Bahrain (Tasnim) – The Bahraini people once again took to streets in the suburbs of the capital, Manama, to voice their outrage over the Al Khalifa regime’s clampdown on dissent and killing of the citizens of the Persian Gulf country, activists Read More
Italy (Tasnim) – Hundreds took to the streets in the northern Italian city of Genoa to protest against a meeting of European far-right political groups on Saturday, and tension simmered at times with police. Demonstrators gathered in a square to the Read More
Romania (Sputnik) – Following an emergency meeting on Sunday, the Romanian government repealed a controversial decree that was expected to decriminalize small-scale government corruption in the country. The government made the decision after days of mass protests in the streets of Read More
Romania (OpenDemocracy) – Romania’s government has been accused of legalising corruption, inspiring the largest protests since the fall of communism. We explain the controversy. Romania’s new government has been accused of passing a decree that could pave the way for corruption. Read More
Kazakhstan (EAN) – Things are getting serious again in western Kazakhstan. This oil-rich region on the Caspian Sea was the scene over several months in 2011 of prolonged labor unrest, culminating in clashes that December that killed at least a dozen Read More
Iran/United States (GV) – Panic, anxiety, worry. Messages of concern, messages of advice. It was a tough several days for a lot of Iranians, thanks to an executive order from President Donald Trump banning nationals from seven countries, including Iran, from entering the US. Read More
Mexico (NI) – Jose Aguilar simmered with rage. The protest wasn’t supposed to start until mid-morning, but like dozens of other demonstrators, he had arrived early with a sign reading, ‘No to the energy reform!’ ‘It’s an insult,’ he said, lamenting. Read More
Bahrain (Tasnim) – Bahrain on Sunday executed three anti-regime activists over their alleged role in a 2014 bomb attack, amid widespread public anger against the death verdicts. The regime in Manama carried out the death verdicts on Sunday in defiance of Read More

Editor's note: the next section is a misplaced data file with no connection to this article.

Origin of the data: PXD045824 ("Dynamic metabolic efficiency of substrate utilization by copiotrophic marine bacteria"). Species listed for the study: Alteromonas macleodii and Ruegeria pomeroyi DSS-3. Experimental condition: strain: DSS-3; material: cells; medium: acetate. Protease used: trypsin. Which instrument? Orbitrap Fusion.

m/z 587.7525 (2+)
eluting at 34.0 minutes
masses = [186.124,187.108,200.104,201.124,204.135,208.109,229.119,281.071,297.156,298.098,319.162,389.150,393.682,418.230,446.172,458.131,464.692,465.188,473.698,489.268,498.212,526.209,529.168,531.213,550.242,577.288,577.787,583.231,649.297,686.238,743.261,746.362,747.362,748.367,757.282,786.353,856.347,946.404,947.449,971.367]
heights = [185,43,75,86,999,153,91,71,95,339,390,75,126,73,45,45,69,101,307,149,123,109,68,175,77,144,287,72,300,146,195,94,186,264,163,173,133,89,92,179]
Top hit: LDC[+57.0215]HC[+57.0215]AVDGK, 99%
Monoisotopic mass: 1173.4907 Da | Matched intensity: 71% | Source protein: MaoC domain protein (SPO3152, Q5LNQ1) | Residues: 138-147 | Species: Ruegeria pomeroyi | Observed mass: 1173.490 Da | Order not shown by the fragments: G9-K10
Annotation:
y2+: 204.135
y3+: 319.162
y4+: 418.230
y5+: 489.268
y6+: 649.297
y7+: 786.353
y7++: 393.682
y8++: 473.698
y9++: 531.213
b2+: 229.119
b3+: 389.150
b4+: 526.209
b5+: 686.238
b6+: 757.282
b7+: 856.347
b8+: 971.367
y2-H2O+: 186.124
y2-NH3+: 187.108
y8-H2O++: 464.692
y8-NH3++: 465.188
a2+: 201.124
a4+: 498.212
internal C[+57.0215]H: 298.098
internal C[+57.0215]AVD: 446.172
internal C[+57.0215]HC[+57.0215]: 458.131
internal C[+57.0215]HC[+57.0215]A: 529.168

Romania (WNV) – Local farmers and activists in the Romanian village of Rosia Montana — located in the western part of the Carpathian Mountains — gathered for a special celebration last week. Filling their glasses with palinca (a local homemade spirit), Read More
Poland (Sputnik) – Poland’s President Andrzej Duda signed into law a bill on national education reform on Monday that previously caused protests in the country. “After a lot of discussions, I decided to sign the bill on education,” Duda said at a press conference, broadcast by Polish television. The implementation Read More
Mexico (GV) – For many Mexicans, 2017 has got off to a shaky start. This is due primarily to increasing fuel costs for cars, which spiked by around 20% overnight (it now takes 20% of the minimum daily wage to buy 1 liter of gasoline) thanks to Read More
For the last few months, the Dakota Access Pipeline has captured the nation’s attention. After Energy Transfer Partners started construction on a pipeline near the Standing Rock Reservation, local Native American tribes protested the pipeline on the grounds that it could pollute their water supplies. Word of the protests spread and thousands of protesters flocked to Standing Rock. After months of confrontations between protesters and militarized police, the Army Corps of Engineers paused the project pending an environmental impact assessment.
The Native American tribes and environmentalists hailed this development as a victory, albeit a temporary one. Donald Trump, who will soon be taking office, has vowed to complete the DAPL and has signaled a willingness to carry out this campaign promise by filling his administration with oil executives and people who have invested heavily in the project. As a result, anti-DAPL protesters are gearing up for a long protest season.
After over a month of protests, South Korean President Park Geun-hye has announced she is “willing to resign.”
As protests in Seoul entered their fifth week and Park’s approval rating hit an all time low around four percent she has finally been forced to consider resigning from office.
The protests started due to a scandal exposed in a 2007 diplomatic cable released by Wikileaks that raised concerns that Park was being almost completely influenced by her wealthy religious confidant Choi Soon-sil who is being referred to by many as the “Korean Rasputin.” Park has denied these rumors, but South Korean media claims they have uncovered further evidence that proves illegal activity.
For 7 straight days now, major cities across the US have seen protests on a massive scale. The social unrest we’re seeing unfold over this last week is unprecedented, rivaled only by the civil right’s movement of the 1960’s. Low and behold, nothing major happens in this country without some outlandish conspiracy theory far behind it.
Hundreds of activists have faced arrest since nonviolent demonstrations against the North Dakota Access Pipeline, or DAPL, began last spring. While clashes with law enforcement frequently coincide with public protest, the arrests of numerous independent journalists, including Democracy Now!’s Amy Goodman, have raised serious questions about state suppression, free speech and the blurring of lines between activism and journalism.
Goodman was arrested after she posted footage of contractors using physical force and guard dogs to repel unarmed protesters at the pipeline’s construction site. Her video was shot on September 3, before the protests had received significant coverage from major news outlets, and quickly went viral. Five days later, Goodman was informed that Morton County, North Dakota had issued a warrant for her arrest, charging her with “rioting.”